Helpful flights keep valuable cargo moving
When 'nothing is normal' due to COVID-19, the civil aviation industry finds revenue lifeline, growth impetus in airfreight
Last year, when the COVID-19 pandemic made travel curbs a norm, curtailed commercial flights, inflicted the biggest decline since the 1950s on the civil aviation industry globally, and created net losses of $126.4 billion, airlines were caught unawares and struggled to stay afloat.
The industry, however, discovered the dark cloud has a silver lining after all: rapid growth of airfreight on the back of huge demand to keep goods, especially medical supplies and essential commodities, moving, no matter what.
The focus on freight since the start of COVID-19 has had a huge impact not only on the airline industry, but the world's supply chains, in the process helping transform related systems, technologies, investment patterns and future outlook.
The first half of this year offered the first glimmer of hope. Air cargo posted the strongest first-half growth since 2017, according to data from the International Air Transport Association.
IATA data further showed that demand for airfreight was mainly for the transportation of vaccines, personal protective equipment and vital medical supplies. At the end of 2020, industrywide cargo ton-kilometers had returned close to pre-crisis values. (Ton-km is a unit of measurement for freight turnover. For example, 2 tons of cargo transported for 2 km would equal 4 ton-km.)
Last year, the top five airlines ranked by scheduled cargo ton-km flown were Federal Express, United Parcel Service, Qatar Airways, Emirates and Cathay Pacific Airways.
Willie Walsh, IATA's director-general, said: "Air cargo is doing brisk business as the global economy continues its recovery from the COVID-19 crisis. With first-half demand growing 8 percent above pre-crisis levels, air cargo is a revenue lifeline for many airlines as they struggle with border closures that continue to devastate the international passenger business. Importantly, the strong first-half performance looks set to continue."
In China, air cargo and mail transportation volumes reached 3.74 million metric tons in the first half, up 24.6 percent year-on-year. That included air transportation volumes of exclusive cargo planes, which reached 1.52 million tons, up 44.2 percent over the same period of 2019, according to the Civil Aviation Administration of China.
In August, airfreight rates on the trans-Pacific and Asia-to-Europe trade lanes increased by 20 percent to 40 percent and are expected to grow further, following new measures aimed at curbing the new COVID-19 cases that occurred at Pudong International Airport in Shanghai in mid-August, according to a report in Air Cargo World.
Earlier this month, the airfreight sector entered its busy season. The demand peak usually lasts until the year-end. Prices will fluctuate at a high level, industry experts observed.
With reduced capacity at the Pudong airport, freight forwarding agents are seeing longer than normal transit times as cargo awaits outbound flights.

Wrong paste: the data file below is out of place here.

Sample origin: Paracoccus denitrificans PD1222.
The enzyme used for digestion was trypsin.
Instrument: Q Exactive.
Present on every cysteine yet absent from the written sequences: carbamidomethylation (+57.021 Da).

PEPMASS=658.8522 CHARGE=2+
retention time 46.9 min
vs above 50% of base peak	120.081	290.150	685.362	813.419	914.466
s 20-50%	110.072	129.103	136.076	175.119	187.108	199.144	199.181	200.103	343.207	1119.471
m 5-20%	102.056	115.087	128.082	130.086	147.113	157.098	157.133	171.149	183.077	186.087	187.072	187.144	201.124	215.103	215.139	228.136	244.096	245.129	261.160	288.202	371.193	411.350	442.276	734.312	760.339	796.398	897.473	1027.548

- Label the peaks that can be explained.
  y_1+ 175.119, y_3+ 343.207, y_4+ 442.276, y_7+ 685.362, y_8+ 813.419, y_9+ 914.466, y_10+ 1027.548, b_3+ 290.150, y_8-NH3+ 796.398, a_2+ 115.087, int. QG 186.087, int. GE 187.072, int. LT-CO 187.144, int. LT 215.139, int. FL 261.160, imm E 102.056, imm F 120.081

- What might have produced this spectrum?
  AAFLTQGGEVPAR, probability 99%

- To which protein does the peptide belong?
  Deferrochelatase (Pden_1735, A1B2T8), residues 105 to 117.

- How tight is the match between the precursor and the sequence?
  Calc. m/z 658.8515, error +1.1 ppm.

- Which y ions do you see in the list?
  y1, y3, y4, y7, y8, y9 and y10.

Flexport, a San Francisco-based global logistics platform company, said it expects airfreight prices in and out of China will remain at the current high levels, if not higher, as capacity continues to be reduced in the China market.
Henry Ko, managing director of Flexport Asia, said: "This is obviously compounded by the normal peak season volume pressure. Normally, prices would start to reduce at the end of the year into January, but we have learnt that nothing is normal in these times, so predictions are difficult. We will consistently review and balance our demand and supply to optimize output and keep our customers' valuable cargo moving."
Qi Qi, an independent aviation industry analyst, said Pudong International Airport in Shanghai serves as the largest international air cargo port in China, but when COVID-19 cases emerged from the international freight area of the airport, it had a negative impact on the freight handling efficiency, and suppressed the freight distribution facility.
"In the short term, as the supply falls short of demand, it will lead to higher freight rates. In the mid- to long-term time frame, the freight rates are unlikely to remain high. The airfreight capacity at Pudong International Airport is expected to return to normal after the pandemic is brought under better control," Qi said.
Wang Jiangmin, a civil aviation commentator from China Southern Airlines, said: "The prices of airfreight transportation went up as a result of reduced number of flights due to the pandemic. The strict pandemic prevention measures and the backlog of cargoes have intensified the situation."
Also, rising freight rates in the shipping sector that is relatively slower, inflated demand for airfreight in the already tight situation.
On Sept 10, the Shanghai Export Containerized Freight Index, a measure of actual sea freight rates from the main Chinese ports, hit a record high 4568.18 points.